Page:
More Indians are expected to move to the UAE and Gulf region in the coming years, a senior diplomat has said.
The region has become more attractive for Indians after several agreements were signed with various GCC countries, said Sanjay Bhattacharyya, secretary in charge of the Gulf, overseas Indians, and consular affairs in the country's Ministry of External Affairs.
Speaking on Wednesday at LEADS 2021, a two-day global thought leadership platform held in New Delhi to reimagine business, the Indian diplomat said the UAE has become a model of "transparency” as it fully clarifies employment clauses to potential candidates.
“The integration of online migration platforms, which began with the UAE and Saudi Arabia, has been extended to other GCC countries,” he said.
“Skill mapping and skill matching can be captured on such migration platforms to leverage advantages for our workers in a changing environment."
In 2018, the UAE and India signed an MoU to integrate their labour-related e-platforms to end the existing malpractices, combating trafficking and organising programmes for education and awareness of contractual workers.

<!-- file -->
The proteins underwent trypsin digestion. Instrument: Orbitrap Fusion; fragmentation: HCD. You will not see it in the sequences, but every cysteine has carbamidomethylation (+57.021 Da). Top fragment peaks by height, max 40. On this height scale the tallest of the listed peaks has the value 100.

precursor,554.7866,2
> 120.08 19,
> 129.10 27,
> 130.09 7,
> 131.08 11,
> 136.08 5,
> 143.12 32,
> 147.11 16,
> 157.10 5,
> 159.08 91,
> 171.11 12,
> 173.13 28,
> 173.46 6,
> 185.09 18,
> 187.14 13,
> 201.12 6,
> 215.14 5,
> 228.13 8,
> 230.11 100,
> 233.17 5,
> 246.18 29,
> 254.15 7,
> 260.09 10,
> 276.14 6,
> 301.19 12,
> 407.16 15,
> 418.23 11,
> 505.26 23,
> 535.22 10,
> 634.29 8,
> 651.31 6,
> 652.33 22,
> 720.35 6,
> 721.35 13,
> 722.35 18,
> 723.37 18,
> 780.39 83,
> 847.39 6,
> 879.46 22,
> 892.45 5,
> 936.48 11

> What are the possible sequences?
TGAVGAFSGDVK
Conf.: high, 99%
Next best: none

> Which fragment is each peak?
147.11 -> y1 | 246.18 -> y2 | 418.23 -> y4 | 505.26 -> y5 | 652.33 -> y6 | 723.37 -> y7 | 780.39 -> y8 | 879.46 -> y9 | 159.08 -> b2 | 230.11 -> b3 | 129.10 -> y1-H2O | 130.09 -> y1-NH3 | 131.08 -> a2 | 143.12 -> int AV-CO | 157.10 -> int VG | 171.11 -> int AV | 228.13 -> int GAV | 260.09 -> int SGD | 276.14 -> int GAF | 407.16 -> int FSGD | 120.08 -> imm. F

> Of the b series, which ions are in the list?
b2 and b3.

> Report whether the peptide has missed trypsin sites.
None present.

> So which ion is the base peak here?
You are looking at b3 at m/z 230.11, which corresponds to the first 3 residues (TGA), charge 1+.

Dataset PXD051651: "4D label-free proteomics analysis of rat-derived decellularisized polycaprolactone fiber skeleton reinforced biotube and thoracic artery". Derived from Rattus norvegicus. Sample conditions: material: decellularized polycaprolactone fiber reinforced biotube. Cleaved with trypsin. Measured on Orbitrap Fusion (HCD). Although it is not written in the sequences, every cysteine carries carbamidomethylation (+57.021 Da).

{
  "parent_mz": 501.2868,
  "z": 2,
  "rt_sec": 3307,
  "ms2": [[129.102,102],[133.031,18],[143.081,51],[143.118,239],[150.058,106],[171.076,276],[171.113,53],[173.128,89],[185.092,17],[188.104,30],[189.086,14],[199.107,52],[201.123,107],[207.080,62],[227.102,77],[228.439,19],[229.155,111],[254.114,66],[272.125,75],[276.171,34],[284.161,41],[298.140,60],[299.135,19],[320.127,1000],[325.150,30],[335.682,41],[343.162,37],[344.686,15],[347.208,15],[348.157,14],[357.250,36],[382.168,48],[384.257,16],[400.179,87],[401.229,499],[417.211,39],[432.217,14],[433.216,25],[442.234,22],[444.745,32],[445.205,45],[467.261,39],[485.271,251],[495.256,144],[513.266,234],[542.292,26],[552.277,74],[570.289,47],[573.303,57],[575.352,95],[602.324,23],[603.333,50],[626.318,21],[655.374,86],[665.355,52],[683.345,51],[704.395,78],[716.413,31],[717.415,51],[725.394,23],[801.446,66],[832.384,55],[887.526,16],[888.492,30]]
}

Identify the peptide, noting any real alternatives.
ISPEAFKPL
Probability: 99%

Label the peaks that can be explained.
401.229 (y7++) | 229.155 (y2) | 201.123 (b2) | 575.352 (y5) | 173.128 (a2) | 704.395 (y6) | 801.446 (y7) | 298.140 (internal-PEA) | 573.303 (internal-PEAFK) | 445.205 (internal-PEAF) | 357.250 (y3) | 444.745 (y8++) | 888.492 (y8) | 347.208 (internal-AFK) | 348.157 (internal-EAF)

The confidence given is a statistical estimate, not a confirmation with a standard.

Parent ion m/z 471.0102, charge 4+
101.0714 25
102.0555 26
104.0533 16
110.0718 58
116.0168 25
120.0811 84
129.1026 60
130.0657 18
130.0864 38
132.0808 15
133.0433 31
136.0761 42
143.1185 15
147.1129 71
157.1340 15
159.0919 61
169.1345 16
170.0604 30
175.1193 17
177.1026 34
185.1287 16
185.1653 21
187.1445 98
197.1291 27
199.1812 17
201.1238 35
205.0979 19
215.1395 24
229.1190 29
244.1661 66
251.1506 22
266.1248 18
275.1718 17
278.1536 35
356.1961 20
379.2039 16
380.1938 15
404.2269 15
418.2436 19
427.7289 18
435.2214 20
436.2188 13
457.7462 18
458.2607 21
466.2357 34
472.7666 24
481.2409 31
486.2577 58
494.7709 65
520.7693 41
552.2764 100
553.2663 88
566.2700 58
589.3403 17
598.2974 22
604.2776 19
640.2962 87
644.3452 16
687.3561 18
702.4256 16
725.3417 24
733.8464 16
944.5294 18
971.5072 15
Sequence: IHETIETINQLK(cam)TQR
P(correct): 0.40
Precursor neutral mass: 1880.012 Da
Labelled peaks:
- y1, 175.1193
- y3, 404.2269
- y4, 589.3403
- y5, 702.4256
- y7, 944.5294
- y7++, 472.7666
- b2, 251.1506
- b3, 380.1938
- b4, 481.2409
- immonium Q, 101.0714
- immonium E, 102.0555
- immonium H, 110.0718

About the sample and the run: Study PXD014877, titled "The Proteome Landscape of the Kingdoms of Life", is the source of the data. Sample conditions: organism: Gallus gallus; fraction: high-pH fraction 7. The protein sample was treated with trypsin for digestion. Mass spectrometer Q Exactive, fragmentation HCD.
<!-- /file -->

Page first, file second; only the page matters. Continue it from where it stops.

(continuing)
Mr Bhattacharyya said there was strong demand for candidates in health, logistics, information technology, and new industries in the Gulf.
“High-tech and data services have seen a boom,” he said.
The Indian community of about 3.4 million people is the largest in the UAE but was hit when businesses shut down in March 2020 during stay-home restrictions.
About 1.3 million Indians left the Emirates between May 2020 and the beginning of January 2021, but more than 1.15 million returned, V Muraleedharan, Indian Minister of State for External Affairs said earlier this year.
The figures were based on flight data at that time, Mr Muraleedharan said.
The latest S&P Global Ratings showed that the Gulf population fell by four per cent in 2020, because of the impact of the Covid-19 pandemic and lower oil prices.
The report said the decline in population across the Gulf region will continue until 2023, relative to each country's population, "because of subdued non-oil sector growth and workforce nationalisation policies".
In the UAE, S&P said in 2020 the population declined by 6.5 per cent overall, and by 8.4 per cent in Dubai.
Both are predicted to return to pre-pandemic levels by 2023 at the latest, with expected growth levels of 2.3 per cent and 2.7 per cent respectively.